Reports indicate that the exchange agreement between New Zealand Cricket and Sri Lanka Cricket will not be in operation this year, apparently at the latter’s request. Australia and New Zealand are exchanging umpires this year (PTG 1746-8690, 26 January 2016).
Headline: Ex-policeman found guilty of bat attack on opposing player.
Article from: ABC News.
PTG listing: 1748-8706.
A former New South Wales police officer has been found guilty over a cricket bat attack on an opponent in a lower grade match played in Newcastle in 2015. Merewether batsman Michael Varnum, 47, was today found guilty of assault occasioning actual bodily harm and common assault. Newcastle Local Court heard that after colliding with bowler Peter Lalor from the opposing Jewells Beavers side last February, Varnum whacked his opponent twice on the head with his bat.
Magistrate Robert Stone found the attack was not accidental, describing Varnum as "cocky" while he gave inconsistent evidence. Lalor said the incident had impacted his family. "It was awful for my family and my kids. I'm still playing, the worst part is my son has stopped playing cricket, but he'll get back into it”. "I'm glad we got justice, I'm glad to be free of it all”. "I'm glad to be here, and glad to be on the end of a good decision by the judge and the courts".
The blows to the head resulted in Lalor needing nine sutures, and he suffered from headaches, nausea and dizziness for several weeks afterwards. He said his injuries had now healed. "They lasted quite some time, but they're now pretty much non-existent”. Lalor said Varnum's behaviour should not be part of sport. "The Beavers cricket team is the best team in the world, and we just play to have fun”, he said. "Something like this is not associated with cricket, or sport at all”.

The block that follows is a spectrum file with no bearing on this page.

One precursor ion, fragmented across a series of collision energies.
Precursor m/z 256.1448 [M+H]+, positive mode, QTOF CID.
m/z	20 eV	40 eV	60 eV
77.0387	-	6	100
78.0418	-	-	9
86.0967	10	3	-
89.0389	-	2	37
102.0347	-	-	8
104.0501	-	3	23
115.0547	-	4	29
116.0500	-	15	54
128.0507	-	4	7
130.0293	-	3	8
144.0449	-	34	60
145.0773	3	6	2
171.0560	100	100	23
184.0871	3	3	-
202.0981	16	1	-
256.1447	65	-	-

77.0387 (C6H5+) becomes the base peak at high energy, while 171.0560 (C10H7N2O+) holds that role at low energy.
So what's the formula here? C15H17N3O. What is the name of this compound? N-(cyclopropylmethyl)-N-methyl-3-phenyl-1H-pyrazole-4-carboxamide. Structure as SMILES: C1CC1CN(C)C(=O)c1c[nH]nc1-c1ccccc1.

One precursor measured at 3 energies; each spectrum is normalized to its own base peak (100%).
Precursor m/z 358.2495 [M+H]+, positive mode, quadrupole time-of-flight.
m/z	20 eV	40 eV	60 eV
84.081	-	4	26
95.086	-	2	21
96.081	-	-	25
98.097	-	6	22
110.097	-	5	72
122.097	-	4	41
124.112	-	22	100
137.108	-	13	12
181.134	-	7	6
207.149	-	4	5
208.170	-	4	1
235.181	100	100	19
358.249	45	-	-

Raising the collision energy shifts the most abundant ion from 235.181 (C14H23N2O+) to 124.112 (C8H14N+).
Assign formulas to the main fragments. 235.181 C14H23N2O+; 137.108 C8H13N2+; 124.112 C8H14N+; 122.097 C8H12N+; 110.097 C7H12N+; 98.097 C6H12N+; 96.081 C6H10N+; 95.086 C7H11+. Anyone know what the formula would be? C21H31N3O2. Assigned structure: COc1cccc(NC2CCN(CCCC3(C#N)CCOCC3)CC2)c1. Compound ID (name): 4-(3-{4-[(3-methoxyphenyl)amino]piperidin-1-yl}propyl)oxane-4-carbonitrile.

Lalor said that now the court has handed down its decision, it was up to the Newcastle District Cricket Association to decide what action it needed to take. "I don't think there would be many people who would want someone who does an act like that on the cricket field or any sporting field for that matter”. Varnum will face a sentencing hearing in March, his lawyer asking the magistrate for a non-custodial sentence.
Headline: Former County player ‘a neutral’ now!
Article from: Basingstoke Gazette.
Journalist: Simon Walter.
PTG listing: 1748-8707.
Billy Taylor, who was promoted to the England and Wales Cricket Board’s Full List last week (PTG 1742-8663, 21 January 2016) insists he loves umpiring as much as he loved playing. Former Hampshire fast bowler Taylor, 39, whose love of the outdoors has led him to work as a tree surgeon, a falconer and a dog walker, is likely to be back at the Ageas Bowl in his latest role this summer after his promotion, and he is also standing in United Arab Emirates in the next few weeks (PTG 1748-8701 above).
The Southampton-born former Bitterne Park schoolboy, who played for Hampshire from 2004-09, cannot wait to return to the County circuit after replacing long-serving Mark Benson, who has had to retire following back surgery. "I hugely enjoyed my time playing cricket and there are moments as a player I’ll always remember”. "Taking a hat-trick [for Hampshire against Middlesex in May 2006] and scoring the winning runs off the last ball of a one-day game [for Hampshire against Derbyshire in August 2006 ] stand out".